Before I got a Surface, my Windows PC experience was limited to desktops. The Surface Pro 4 was my first laptop computer and a huge step forward and multiple generations better than my older Dell desktop PC. Newer hardware and Windows 10 made my old Dell desktop PC feel like an artifact. The PC was not very fast, ran Windows XP, and took forever to boot up, so I just left it on whenever possible. I only used the Dell PC for Microsoft Word, browsing with Internet Explorer (edited for correct browser), and the occasional game of Microsoft Solitaire Collection.
With the Surface Pro 4, I didn’t have to wait as long for it to boot up and when I wasn’t using it, I would shut it off or put it in sleep mode when I wasn’t using it. Now, I have the Surface Pro 2017 (Surface Pro 5) and Surface Book 2. I don’t use the Surface Pro as much as I used to, but I still use it as my laptop when I am on the move. My Surface Book 2 serves as my primary home PC and I use it more often. I sometimes shut down my PC completely and I sometimes put it in sleep mode. Almost always, I leave my Surface Book 2 powered on and plugged in. I like to be able to jump back into whatever I am working on without waiting the few seconds it takes to power back on from sleep mode.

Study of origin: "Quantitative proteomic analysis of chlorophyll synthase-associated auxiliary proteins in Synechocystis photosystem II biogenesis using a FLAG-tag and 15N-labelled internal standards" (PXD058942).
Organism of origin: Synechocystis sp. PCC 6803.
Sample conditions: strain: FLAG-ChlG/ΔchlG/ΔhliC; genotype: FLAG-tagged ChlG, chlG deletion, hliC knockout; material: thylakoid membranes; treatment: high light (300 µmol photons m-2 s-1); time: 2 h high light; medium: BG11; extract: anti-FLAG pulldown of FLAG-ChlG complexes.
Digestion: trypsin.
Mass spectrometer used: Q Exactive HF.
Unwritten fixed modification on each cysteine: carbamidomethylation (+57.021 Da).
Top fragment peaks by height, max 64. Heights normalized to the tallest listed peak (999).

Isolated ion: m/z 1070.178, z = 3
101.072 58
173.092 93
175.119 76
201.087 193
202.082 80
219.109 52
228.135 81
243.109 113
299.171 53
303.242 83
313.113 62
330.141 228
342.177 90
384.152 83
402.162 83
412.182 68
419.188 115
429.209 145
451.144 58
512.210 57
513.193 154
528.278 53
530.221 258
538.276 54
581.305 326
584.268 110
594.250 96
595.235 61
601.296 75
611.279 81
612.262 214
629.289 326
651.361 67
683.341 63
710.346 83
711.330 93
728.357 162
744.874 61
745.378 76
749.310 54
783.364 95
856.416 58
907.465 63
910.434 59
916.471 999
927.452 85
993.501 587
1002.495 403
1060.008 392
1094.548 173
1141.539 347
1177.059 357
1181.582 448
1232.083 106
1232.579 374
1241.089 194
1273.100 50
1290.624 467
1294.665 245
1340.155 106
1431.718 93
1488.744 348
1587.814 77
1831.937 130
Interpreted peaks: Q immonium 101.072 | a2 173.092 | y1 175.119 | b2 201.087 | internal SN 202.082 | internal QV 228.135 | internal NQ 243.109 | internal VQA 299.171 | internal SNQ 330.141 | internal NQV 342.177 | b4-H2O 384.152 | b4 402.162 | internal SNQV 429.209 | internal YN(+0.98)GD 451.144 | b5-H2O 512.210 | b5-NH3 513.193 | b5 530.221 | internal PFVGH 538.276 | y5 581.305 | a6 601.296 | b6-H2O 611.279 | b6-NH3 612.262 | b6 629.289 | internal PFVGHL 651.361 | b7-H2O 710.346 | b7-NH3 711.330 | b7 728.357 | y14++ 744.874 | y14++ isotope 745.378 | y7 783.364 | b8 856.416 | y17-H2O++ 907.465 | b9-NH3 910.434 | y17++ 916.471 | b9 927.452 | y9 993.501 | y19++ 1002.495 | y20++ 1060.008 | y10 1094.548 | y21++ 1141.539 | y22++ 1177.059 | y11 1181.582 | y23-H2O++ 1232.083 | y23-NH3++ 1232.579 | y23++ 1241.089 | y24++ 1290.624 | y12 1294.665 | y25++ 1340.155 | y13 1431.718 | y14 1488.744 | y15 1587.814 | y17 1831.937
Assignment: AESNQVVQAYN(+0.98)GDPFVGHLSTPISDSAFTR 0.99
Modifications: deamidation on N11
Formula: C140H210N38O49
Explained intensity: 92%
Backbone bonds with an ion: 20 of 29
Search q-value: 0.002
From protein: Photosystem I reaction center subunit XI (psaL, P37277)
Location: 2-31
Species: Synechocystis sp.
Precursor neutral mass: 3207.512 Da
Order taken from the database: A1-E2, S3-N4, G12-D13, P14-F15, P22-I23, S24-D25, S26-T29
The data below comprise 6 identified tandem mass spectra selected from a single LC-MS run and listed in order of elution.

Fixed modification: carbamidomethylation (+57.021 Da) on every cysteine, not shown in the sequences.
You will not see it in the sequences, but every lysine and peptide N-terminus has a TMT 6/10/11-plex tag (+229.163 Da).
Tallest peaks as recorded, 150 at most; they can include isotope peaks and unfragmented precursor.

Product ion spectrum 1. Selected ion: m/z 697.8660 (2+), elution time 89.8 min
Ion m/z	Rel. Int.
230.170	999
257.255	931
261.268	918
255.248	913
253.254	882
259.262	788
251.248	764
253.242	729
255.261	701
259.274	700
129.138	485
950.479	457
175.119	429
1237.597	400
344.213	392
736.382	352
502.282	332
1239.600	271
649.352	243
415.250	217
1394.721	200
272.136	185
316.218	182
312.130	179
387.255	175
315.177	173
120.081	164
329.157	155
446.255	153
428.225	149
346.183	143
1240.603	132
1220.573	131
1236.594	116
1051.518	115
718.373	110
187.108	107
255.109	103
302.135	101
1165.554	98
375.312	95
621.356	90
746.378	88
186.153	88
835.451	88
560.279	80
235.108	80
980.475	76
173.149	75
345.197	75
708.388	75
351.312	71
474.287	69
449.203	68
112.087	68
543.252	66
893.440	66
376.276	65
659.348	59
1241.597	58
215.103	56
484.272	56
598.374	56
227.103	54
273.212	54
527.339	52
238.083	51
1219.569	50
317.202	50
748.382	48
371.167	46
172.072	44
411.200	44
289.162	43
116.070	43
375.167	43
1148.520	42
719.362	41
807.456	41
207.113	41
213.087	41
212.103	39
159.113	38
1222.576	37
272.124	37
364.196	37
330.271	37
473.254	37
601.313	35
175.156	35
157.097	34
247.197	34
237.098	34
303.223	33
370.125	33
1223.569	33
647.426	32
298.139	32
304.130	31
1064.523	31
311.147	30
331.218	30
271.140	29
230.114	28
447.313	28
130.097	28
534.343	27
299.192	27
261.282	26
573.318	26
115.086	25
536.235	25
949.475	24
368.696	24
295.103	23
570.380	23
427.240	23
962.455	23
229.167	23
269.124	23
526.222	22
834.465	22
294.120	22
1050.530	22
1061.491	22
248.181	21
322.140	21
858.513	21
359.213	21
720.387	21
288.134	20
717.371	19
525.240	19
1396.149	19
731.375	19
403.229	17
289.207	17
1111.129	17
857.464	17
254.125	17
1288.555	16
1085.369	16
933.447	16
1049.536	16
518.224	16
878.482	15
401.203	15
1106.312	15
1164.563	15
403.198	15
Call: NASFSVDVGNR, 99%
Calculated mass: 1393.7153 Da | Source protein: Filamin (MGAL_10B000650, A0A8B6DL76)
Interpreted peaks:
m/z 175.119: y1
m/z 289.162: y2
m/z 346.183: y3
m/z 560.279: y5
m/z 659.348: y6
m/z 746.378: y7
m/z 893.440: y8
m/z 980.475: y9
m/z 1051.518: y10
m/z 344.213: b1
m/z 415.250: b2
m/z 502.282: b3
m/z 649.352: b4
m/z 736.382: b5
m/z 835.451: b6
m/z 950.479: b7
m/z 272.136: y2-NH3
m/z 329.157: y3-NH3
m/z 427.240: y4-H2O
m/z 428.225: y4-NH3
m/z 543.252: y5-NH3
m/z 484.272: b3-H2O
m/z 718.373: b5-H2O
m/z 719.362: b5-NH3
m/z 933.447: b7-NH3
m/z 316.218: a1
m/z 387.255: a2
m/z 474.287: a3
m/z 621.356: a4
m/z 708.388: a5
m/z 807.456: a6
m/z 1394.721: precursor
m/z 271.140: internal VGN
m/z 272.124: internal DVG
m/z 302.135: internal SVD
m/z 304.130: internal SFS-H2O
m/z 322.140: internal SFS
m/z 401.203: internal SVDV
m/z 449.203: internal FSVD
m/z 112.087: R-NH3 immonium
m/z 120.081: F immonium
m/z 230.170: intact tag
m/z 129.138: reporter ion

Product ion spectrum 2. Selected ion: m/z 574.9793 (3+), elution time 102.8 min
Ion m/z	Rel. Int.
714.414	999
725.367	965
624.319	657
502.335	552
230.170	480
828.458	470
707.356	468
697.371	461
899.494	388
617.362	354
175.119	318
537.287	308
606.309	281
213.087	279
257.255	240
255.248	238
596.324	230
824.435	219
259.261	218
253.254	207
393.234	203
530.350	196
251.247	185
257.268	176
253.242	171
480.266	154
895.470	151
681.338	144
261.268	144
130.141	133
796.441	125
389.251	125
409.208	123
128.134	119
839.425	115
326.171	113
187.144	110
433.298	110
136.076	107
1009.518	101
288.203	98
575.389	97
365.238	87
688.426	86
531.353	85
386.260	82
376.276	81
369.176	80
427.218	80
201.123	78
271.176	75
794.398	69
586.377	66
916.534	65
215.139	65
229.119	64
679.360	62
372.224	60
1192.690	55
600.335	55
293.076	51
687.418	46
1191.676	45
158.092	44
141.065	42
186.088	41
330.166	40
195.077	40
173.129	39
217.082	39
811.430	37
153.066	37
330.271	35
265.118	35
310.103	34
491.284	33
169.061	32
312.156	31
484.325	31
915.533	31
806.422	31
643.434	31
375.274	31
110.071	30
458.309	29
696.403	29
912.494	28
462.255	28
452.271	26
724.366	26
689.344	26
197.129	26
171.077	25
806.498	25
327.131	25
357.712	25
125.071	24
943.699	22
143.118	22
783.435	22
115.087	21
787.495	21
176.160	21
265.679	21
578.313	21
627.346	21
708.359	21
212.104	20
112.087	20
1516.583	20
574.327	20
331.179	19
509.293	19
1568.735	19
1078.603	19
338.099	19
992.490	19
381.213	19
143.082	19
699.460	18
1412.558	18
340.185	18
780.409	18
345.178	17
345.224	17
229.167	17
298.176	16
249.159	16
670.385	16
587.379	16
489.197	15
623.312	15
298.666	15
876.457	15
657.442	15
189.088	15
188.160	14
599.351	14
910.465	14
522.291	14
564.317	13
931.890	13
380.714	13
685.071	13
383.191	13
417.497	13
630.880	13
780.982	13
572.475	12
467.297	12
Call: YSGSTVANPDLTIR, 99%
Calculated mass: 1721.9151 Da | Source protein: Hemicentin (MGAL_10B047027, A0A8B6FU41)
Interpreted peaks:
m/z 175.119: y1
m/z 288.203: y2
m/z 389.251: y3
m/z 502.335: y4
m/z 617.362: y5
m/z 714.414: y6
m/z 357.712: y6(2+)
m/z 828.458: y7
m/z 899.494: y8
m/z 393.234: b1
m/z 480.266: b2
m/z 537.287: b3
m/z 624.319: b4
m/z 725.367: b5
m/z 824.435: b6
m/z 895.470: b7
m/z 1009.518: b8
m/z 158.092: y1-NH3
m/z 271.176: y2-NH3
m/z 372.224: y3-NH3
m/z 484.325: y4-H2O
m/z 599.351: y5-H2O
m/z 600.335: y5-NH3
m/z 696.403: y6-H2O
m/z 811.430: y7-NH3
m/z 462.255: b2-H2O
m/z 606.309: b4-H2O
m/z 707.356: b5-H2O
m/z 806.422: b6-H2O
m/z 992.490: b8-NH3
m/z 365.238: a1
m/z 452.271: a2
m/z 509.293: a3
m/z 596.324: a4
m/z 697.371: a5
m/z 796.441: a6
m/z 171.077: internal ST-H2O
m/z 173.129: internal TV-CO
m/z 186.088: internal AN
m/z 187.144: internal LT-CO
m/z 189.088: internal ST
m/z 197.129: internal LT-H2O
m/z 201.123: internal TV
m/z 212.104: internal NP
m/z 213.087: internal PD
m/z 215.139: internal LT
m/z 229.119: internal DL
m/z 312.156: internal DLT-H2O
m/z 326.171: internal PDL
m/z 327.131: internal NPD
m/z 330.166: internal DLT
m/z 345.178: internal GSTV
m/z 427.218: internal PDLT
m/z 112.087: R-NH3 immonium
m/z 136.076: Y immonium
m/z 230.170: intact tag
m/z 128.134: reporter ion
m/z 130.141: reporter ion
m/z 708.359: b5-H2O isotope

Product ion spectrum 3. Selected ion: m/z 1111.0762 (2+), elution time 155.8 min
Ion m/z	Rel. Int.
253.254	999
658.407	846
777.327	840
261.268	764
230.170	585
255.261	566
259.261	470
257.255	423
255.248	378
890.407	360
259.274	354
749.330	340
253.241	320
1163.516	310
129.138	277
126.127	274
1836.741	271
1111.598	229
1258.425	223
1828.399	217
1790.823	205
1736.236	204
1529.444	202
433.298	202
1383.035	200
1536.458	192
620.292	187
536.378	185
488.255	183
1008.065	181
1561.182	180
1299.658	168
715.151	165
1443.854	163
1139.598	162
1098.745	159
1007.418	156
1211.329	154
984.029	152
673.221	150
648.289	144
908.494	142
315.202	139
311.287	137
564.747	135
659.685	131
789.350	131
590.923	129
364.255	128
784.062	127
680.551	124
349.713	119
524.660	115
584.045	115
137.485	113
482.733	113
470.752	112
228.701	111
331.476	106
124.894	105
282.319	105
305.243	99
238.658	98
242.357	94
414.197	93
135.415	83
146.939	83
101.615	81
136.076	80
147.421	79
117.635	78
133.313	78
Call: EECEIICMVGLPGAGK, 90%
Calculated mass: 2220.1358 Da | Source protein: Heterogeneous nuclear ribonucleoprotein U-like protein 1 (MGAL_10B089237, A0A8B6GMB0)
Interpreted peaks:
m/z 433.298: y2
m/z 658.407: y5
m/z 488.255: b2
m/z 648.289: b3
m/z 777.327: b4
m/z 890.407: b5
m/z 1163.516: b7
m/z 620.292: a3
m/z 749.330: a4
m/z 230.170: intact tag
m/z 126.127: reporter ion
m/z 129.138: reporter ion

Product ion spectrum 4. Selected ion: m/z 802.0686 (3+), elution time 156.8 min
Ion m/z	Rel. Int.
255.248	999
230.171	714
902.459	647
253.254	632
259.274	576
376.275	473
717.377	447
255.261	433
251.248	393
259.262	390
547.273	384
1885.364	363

There are different power modes available for your Windows 10 PC. You can shut down your Windows 10 PC completely, or choose to put the PC in sleep or hibernate mode. If want to check your Windows 10 PC for all the power modes offered, go to Settings (Windows key + i), System, Power & Sleep, Additional power settings. Here is an explanation of each mode.
- Shutdown your PC – Turn off your PC completely. This method doesn’t draw any power unless your Windows 10 PC needs to be plugged in at all times.
- Sleep – This mode uses little power and allows your PC to start up faster, allowing you to continue where you left off without depleting the battery substantially. This is the low-power option that is best used when you forget your AC adapter at home and you want to get the most out of your battery.
- Hibernate – This mode is specifically designed for Windows 10 laptop PCs. Hibernate is not available for all PCs and uses even less power than sleep. The downside is that waking your PC from hibernate takes a bit longer than waking your PC from sleep mode.
For newer Windows 10 PCs, I don’t know if there’s any benefit or detriment to your PC’s hardware by shutting down your PC, putting it in sleep mode, or hibernate mode. I am curious what others out there do when they are not using their PCs. Do you turn it off, put it in sleep mode, hibernate, or leave it on and plugged in all the time?
Do you turn off your PC?
— OnMSFT.com (@onmsft) August 15, 2019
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